Watchers of the North News

ᐅᔾᔨᖅᓱᖅᑎᑦ ᐅᑭᐅᖅᑕᖅᑐᒥᒃ ᑐᓴᒐᒃᓴᖁᑎᖏᑦ

Last week, in one of the final filming days, DOP Steph Weimar was able to get some footage of Wendy Alookee and Dana Totalik, both part of the Junior Rangers patrol, throat-singing out on the land.

“Really beautiful, actually,” she said. “The girls were great.”

Now, in this three-part series, we’re going to be taking a little look at the quintessentially Inuit vocal style: its origins, its cultural importance, and exactly how the singers create those incredible and inimitable sounds. But first:

Being a Ranger is an honor in Taloyoak and Gjoa Haven, coveted by men and women alike. So it’s not surprising the youth of these communities look for the day when, as teenagers, they can join the Junior Canadian Rangers. As a JCR, they learn traditional skills, are taught ethics such as volunteering and community service, and get to have a great time out on the land to boot!

Last August, a group of Canadian Rangers stood on a hillside near Resolute Bay, NU, surrounded by evidence of a disaster. First Air 6560 had crashed just hours before, killing 12 and injuring 3 in a well-documented tragedy. Less documented, however, was the lightning-quick response time of the local Rangers, and their resilient effort to make sure the survivors were sent for proper care and the crash site remained protected from the curiosity of northern predators.

Today, we’ll start introducing you to some of the Rangers who’ll be starring in our series. There are over 60 Rangers in the Taloyoak patrol – all very accomplished men and women – and while we can’t tell you about all of them, we will present you with a few descriptions that will give you a better idea of just who these Rangers are:

I like to think I can handle any situation, especially when it comes to travelling in Canada’s rugged North. I grew up in Inuvik, in the Northwest Territories, and most of my youth was behind the wheel of a snowmobile or motor boat. I’ve logged a few miles in my day and take great pride in my skills as a “man of the land”. But travelling with the Canadian Rangers in Taloyoak and Nunavut has brought me a down a few notches.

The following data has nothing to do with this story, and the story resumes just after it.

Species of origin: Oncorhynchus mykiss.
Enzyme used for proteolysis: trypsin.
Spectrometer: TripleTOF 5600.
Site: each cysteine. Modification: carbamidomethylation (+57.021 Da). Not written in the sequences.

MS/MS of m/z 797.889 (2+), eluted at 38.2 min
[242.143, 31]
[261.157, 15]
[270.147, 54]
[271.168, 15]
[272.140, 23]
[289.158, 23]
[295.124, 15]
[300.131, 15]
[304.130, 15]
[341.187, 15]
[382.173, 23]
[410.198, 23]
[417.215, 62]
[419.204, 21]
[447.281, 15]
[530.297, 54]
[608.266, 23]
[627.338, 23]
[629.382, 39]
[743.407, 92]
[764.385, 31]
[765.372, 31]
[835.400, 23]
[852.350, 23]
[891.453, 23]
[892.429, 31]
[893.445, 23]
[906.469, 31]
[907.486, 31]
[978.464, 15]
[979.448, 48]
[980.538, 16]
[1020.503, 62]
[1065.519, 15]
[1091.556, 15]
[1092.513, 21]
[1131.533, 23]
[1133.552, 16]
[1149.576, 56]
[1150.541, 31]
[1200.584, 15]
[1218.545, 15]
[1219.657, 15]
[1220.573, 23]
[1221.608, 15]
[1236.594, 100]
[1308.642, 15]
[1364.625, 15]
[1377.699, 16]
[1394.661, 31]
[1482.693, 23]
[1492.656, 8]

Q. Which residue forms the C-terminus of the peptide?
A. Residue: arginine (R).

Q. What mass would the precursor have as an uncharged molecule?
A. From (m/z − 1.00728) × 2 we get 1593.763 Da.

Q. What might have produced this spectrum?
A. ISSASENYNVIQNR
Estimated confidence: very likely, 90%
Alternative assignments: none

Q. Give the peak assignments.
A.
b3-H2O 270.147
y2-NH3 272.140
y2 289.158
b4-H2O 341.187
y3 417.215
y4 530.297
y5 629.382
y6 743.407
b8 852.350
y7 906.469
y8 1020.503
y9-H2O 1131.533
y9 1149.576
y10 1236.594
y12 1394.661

Whiteouts. Seal hunts. Polar bear tracks. Four straight 30-50 mile days. Teaching traditional skills. Exploring an old church mission. A shooting competition. Feasting on raw fish (and Fig Newtons). Jigging for Arctic char.

The stories flew when DOP Stephanie Weimar and soundman Chris Yapp returned from their first trip out on the land with the Canadian Rangers of Taloyoak. They’d been out following the “new recruits” who had joined the Rangers last year, and the four days on patrol were packed with adventure.

Dennis and Paul recently found themselves out on the tundra, disoriented after trying to follow their Ranger companions on a caribou chase. It turns out those animals are fast: they were able to outrun snowmobiles for half an hour.

The other day, production coordinator Tobi Elliott purchased a caribou shoulder from a Taloyoak resident. After defrosting it—the shoulder had been buried in an outdoor stone pile for a month—she turned it into a delicious looking stew. For our crew, whose meals have been less-than-gourmet, it was a delicious and warming treat. You can read Tobi’s mini three-act about it at her blog.

It’s hard to describe what “sub-zero conditions” feels like, unless you’ve been there. You think you’re prepared, with your Gore-Tex coat and your Sorel boots, your North Face fleece and your MEC wool long johns. Sitting in a warm house, electric kettle at the ready for hot tea, and wool slippers on, it’s hard to project yourself into a space best compared to a perfect deep freeze, and to imagine what you’ll need to survive for 24 hours out there.

The other day, a bunch of Gjoa Haven’s Rangers set out on patrol to check on the North Warning System, a line of short- and long-range radar towers that covers 4,800 km west-east, and 320 km north-south. It’s been described as a continent-long ‘tripwire’ that will alert Canada and the USA of any inbound aircraft long before they reach the more densely populated areas on the continent. The NWS was born out of the Distant Early Warning (DEW) line, set up in the 1950s to watch for Soviet bombers.